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Conference to examine race in the U.S. 50 years after the Kerner Report

Scholars and experts from Berkeley and across the nation will spend three days discussing the commission’s legacy and envision what a contemporary Kerner Report might look like

“Our nation is moving toward two societies, one black, one white — separate and unequal.”

Eldridge Cleaver walking on campus in 1968

Eldridge Cleaver, an early leader of the Black Panther Party, was invited by UC Berkeley students to give a lecture on campus in October 1968. (San Francisco Examiner photo archive at The Bancroft Library)

That’s the conclusion of the 1968 Kerner Report, a landmark set of recommendations for how to improve racial equality in the U.S. issued after violent police encounters with black Americans sparked uprisings in more than 100 cities across the country.

“To pursue our present course,” the report reads, “will involve the continuing polarization of the American community and, ultimately, the destruction of basic democratic values. The alternative is not blind repression or capitulation to lawlessness. It is the realization of common opportunities for all within a single society.”

Martin Luther King Jr. speaking at UC Berkeley

Martin Luther King Jr. speaking on the steps of Sproul Plaza at UC Berkeley in 1967. King called the Kerner Report a “physician’s warning of approaching death, with a prescription for life.” (Photo by Ron Riesterer)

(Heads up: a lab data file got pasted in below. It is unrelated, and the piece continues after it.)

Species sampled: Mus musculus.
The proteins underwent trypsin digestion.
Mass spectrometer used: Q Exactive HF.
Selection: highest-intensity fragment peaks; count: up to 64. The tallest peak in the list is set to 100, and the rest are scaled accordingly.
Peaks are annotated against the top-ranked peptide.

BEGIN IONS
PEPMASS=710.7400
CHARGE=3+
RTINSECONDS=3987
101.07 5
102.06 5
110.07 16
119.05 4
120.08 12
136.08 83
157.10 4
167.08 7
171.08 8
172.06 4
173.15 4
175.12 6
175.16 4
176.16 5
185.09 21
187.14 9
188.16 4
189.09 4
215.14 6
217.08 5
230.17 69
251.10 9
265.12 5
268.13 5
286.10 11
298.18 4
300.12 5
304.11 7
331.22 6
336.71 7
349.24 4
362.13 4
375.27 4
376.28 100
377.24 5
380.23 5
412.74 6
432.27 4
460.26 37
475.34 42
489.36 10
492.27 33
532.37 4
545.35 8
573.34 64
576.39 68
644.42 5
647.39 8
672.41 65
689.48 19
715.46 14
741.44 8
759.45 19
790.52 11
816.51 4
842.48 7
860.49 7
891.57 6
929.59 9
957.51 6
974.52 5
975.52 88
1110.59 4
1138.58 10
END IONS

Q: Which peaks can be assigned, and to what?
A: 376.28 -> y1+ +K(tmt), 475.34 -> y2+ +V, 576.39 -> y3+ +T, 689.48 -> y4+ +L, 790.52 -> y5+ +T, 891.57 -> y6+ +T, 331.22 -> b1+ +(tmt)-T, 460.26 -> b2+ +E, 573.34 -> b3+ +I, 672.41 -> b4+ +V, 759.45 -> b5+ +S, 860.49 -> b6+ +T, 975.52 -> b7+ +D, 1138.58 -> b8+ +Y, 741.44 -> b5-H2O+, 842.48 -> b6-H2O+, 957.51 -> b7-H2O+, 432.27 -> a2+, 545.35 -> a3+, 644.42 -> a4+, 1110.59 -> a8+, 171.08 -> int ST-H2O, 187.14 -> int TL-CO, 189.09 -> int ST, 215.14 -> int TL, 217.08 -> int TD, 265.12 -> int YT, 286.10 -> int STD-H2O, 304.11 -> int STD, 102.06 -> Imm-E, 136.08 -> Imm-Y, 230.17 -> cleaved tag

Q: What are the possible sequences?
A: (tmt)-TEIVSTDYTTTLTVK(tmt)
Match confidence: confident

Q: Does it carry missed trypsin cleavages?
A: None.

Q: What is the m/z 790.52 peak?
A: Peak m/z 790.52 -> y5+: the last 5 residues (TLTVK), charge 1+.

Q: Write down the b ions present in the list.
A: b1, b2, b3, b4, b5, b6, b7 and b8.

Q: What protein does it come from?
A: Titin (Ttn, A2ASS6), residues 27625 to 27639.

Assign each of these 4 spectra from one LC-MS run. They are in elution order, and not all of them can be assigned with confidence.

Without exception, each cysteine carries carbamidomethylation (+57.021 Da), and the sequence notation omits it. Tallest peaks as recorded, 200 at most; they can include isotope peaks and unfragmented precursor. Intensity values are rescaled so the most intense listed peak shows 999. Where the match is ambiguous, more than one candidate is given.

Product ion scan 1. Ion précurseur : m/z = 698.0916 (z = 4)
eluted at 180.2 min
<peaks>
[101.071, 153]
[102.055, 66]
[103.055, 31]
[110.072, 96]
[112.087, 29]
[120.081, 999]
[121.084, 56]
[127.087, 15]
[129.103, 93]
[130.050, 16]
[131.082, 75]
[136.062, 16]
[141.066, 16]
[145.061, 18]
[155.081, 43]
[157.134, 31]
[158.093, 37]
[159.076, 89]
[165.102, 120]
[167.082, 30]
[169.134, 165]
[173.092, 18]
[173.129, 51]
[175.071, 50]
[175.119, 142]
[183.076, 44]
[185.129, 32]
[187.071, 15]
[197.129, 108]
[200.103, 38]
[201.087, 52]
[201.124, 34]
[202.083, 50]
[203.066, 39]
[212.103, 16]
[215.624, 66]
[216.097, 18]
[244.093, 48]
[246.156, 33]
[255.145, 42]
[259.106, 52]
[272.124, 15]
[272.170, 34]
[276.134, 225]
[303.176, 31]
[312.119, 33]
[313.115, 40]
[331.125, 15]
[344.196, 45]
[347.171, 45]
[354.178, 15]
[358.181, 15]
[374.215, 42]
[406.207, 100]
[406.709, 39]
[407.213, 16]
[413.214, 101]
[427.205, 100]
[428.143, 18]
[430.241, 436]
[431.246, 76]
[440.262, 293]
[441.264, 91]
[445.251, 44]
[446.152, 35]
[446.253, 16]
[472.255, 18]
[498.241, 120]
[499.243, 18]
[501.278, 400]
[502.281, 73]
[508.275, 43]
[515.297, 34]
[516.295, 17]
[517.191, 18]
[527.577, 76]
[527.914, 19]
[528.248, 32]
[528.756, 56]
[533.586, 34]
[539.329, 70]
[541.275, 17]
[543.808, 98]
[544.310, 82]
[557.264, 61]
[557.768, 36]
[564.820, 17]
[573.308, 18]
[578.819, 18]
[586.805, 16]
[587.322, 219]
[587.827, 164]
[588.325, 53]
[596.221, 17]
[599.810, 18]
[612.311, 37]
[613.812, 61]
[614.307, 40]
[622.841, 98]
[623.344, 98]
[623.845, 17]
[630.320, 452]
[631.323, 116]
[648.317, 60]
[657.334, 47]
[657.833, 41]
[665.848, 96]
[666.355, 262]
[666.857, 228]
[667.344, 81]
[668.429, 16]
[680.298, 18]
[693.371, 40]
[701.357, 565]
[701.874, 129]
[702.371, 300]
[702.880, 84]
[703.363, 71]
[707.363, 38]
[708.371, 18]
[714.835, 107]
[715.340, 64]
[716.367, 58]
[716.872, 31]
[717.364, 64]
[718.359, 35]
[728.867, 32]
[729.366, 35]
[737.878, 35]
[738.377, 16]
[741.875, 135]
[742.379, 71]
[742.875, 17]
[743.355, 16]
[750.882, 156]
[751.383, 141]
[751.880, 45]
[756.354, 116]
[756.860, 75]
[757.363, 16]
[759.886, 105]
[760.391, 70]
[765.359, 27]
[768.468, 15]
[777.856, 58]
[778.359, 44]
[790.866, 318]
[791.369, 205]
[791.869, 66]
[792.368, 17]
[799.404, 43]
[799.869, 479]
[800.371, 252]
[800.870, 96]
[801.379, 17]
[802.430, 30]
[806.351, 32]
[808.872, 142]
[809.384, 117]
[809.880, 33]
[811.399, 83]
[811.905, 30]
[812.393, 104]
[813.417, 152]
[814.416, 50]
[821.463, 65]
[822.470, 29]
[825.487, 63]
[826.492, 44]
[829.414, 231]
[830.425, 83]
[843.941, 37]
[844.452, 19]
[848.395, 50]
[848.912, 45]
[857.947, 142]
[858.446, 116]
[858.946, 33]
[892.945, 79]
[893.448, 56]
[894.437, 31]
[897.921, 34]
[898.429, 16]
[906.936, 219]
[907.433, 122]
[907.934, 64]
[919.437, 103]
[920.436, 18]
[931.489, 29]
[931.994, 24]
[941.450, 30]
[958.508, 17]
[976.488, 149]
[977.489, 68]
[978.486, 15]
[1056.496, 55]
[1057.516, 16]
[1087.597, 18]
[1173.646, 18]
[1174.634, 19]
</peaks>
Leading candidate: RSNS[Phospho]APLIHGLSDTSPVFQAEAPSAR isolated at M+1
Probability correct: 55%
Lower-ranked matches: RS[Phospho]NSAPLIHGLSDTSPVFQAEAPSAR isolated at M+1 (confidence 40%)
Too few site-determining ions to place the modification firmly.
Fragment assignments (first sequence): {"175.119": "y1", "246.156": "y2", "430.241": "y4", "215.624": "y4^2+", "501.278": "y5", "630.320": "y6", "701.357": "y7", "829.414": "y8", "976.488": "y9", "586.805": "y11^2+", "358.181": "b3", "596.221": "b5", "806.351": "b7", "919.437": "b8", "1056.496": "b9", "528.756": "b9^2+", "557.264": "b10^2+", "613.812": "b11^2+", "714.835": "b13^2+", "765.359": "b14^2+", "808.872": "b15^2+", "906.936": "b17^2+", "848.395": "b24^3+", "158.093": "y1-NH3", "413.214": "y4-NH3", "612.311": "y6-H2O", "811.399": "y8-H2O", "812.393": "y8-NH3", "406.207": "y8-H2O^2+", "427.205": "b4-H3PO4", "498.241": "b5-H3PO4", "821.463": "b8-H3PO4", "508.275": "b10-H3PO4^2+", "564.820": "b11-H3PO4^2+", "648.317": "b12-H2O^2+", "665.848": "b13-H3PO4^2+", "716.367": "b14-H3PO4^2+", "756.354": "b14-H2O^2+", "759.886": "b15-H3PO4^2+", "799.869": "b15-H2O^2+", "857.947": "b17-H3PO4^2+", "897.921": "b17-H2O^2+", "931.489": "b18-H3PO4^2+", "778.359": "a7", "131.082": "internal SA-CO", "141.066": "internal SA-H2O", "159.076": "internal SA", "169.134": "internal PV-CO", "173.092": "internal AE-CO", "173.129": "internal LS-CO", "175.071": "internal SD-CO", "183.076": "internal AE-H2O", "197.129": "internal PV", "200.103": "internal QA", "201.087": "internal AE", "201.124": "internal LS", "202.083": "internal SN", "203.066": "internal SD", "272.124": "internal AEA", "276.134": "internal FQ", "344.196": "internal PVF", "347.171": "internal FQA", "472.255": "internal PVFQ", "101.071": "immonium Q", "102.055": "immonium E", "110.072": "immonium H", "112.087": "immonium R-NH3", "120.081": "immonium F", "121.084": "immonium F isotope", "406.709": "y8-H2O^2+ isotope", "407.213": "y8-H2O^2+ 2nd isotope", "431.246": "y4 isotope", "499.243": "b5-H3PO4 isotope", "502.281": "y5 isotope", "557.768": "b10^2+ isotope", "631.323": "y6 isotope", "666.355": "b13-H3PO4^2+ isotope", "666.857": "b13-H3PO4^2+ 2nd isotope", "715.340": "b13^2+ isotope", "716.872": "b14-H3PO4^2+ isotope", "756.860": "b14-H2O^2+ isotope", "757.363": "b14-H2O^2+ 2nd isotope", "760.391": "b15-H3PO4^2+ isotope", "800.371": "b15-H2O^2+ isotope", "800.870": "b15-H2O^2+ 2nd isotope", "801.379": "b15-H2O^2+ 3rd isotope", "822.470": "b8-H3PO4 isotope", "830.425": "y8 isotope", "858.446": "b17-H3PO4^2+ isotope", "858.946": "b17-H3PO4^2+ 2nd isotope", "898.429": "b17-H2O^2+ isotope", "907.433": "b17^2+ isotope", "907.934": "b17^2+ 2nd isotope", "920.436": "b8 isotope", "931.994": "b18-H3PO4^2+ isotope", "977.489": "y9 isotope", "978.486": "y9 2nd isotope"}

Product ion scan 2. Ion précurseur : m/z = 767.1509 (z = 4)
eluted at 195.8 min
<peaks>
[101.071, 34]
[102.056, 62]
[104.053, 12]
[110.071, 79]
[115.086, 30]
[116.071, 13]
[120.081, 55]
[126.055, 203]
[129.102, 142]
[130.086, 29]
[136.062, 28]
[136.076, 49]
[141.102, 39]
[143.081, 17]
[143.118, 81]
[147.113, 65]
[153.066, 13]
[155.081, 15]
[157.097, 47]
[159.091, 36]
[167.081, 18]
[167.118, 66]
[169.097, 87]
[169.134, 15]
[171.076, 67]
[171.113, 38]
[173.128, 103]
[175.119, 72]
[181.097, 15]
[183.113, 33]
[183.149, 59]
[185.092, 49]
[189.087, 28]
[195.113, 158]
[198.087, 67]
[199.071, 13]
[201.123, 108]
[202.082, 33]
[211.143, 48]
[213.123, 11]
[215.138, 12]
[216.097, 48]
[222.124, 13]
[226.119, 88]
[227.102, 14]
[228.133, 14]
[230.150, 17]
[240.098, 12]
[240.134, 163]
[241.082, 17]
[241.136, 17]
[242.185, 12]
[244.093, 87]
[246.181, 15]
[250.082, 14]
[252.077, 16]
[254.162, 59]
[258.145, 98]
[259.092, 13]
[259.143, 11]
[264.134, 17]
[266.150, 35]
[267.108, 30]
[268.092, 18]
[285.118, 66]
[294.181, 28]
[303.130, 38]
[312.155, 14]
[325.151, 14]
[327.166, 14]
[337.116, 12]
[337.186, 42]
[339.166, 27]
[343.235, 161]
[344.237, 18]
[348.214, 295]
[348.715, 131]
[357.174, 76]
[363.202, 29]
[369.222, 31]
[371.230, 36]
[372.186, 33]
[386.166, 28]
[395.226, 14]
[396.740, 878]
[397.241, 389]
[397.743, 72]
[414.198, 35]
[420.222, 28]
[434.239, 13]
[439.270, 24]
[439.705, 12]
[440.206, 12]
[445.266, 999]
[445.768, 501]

Officially called the Report of the National Advisory Commission on Civil Disorders, the 462-page document was written by an 11-member commission appointed by President Lyndon B. Johnson to investigate the immediate causes of the 1967 race riots, as well as the racial segregation and discrimination that gave rise to them. It called for new housing, better jobs, healthcare and policing and most notably, to invest billions of dollars in housing programs to break up residential segregation. And it became a bestseller.

Fifty years later, UC Berkeley is returning to the issues raised in the report — and assessing progress made toward the goals it lay out, or the lack thereof — with a three-day conference, Race and Inequality in America: The Kerner Commission at 50.

Starting Tuesday, Feb. 27, a series of panels with dozens of scholars and experts from the campus and across the country will discuss the commission’s legacy and envision what a contemporary Kerner Report might look like. The event was organized by Berkeley’s Haas Institute for a Fair and Inclusive Society and Johns Hopkins University.

free speech panel on stage

Chancellor Carol Christ (far left) and john powell (second to left), a professor of law, African American studies and ethnic studies and director of the Haas Institute for a Fair and Inclusive Society at a free speech panel at UC Berkeley (UC Berkeley photo by Sara Yogi)

Chancellor Carol Christ will open the conference, followed by an introduction by the Haas Institute Director john powell. “The challenge of the country today is even more stark than it was in 1968,” says powell. “If we don’t address many of these issues, we will see a threat to the viability of our social fabric and our democracy… The Kerner Report sits at the heart of our most elemental questions of politics and policy. Only until we understand the underlying causes of our divisions and what remedies they require can we begin to move towards a fair and just society where all belong.”